Blewer, A. L, Li, J., Ikeda, D. J, Leary, M., Buckler, D. G, Riegel, B., Desai, S., Groeneveld, P. W, Putt, M. E & Abella, BS. (2016). Recruitment for a hospital-based pragmatic clinical trial using volunteer nurses and students. Clinical Trials,13(4), 425-433. United Kingdom: SAGE Publications Ltd. Retrieved from https://doi.org/10.1177/1740774516643265
Background/aims: Recruitment of subjects is critical to the success of any clinical trial, but achieving this goal can be a challenging endeavor. Volunteer nurse and student enrollers are potentially an important source of recruiters for hospital-based trials; however, little is known of either the efficacy or cost of these types of enrollers. We assessed volunteer clinical nurses and health science students in their rates of enrolling family members in a hospital-based, pragmatic clinical trial of cardiopulmonary resuscitation education, and their ability to achieve target recruitment goals. We hypothesized that students would have a higher enrollment rate and are more cost-effective compared to nurses. Methods: Volunteer nurses and student enrollers were recruited from eight institutions. Participating nurses were primarily bedside nurses or nurse educators while students were pre-medical, pre-nursing, and pre-health students at local universities. We recorded the frequency of enrollees recruited into the clinical trial by each enroller. Enrollers’ impressions of recruitment were assessed using mixed-methods surveys. Cost was estimated based on enrollment data. Overall enrollment data were analyzed using descriptive statistics and generalized estimating equations. Results: From February 2012 to November 2014, 260 hospital personnel (167 nurses and 93 students) enrolled 1493 cardiac patients’ family members, achieving target recruitment goals. Of those recruited, 822 (55%) were by nurses, while 671 (45%) were by students. Overall, students enrolled 5.44 (95% confidence interval (CI): 2.88, 10.27) more subjects per month than nurses (p < 0.01). After consenting to participate in recruitment, students had a 2.85 (95% CI: 1.09, 7.43) increased chance of enrolling at least one family member (p = 0.03). Among those who enrolled at least one subject, nurses enrolled a mean of 0.51(95% CI: 0.42, 0.59) subjects monthly, while students enrolled 1.63 (95% CI: 1.37, 1.90) per month (p < 0.01). Of 198 surveyed hospital personnel (127 nurses, 71 students), 168/198 (85%) felt confident conducting enrollment. The variable cost per enrollee recruited was $25.38 per subject for nurses and $23.30 per subject for students. Conclusions: Overall, volunteer students enrolled more subjects per month at a lower cost than nurses. This work suggests that recruitment goals for a pragmatic clinical trial can be successfully obtained using both nurses and students.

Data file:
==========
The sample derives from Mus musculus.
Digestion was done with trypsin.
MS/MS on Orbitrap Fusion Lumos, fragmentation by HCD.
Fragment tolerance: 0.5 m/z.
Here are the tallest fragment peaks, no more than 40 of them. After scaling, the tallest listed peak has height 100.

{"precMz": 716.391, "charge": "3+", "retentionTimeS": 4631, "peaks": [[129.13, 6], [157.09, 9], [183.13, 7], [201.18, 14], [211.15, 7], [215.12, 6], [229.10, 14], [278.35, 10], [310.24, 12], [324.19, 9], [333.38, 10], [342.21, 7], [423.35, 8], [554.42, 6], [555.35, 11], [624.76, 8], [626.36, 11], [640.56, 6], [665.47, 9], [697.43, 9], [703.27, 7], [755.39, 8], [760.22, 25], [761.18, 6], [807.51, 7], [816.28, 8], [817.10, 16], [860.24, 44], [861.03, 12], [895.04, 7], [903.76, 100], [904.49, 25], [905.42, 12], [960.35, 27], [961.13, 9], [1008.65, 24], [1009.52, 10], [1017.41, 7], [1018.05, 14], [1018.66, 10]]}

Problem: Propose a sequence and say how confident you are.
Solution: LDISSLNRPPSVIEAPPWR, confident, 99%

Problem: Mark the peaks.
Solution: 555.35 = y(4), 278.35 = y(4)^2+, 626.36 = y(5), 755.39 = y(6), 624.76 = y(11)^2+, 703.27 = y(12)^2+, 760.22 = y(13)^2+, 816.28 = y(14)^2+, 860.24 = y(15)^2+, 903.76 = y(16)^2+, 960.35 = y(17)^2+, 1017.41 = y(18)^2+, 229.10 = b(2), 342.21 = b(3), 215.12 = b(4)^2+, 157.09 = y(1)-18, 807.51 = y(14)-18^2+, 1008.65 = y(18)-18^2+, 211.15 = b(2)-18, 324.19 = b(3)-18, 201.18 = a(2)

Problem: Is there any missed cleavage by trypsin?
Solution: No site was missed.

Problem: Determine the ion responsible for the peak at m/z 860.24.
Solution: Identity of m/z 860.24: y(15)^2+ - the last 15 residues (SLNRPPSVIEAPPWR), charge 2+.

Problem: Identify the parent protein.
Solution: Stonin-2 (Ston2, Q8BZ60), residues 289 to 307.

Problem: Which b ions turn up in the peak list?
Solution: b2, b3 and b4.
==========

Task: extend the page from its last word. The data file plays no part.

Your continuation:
Mary MacKillop Institute for Health Research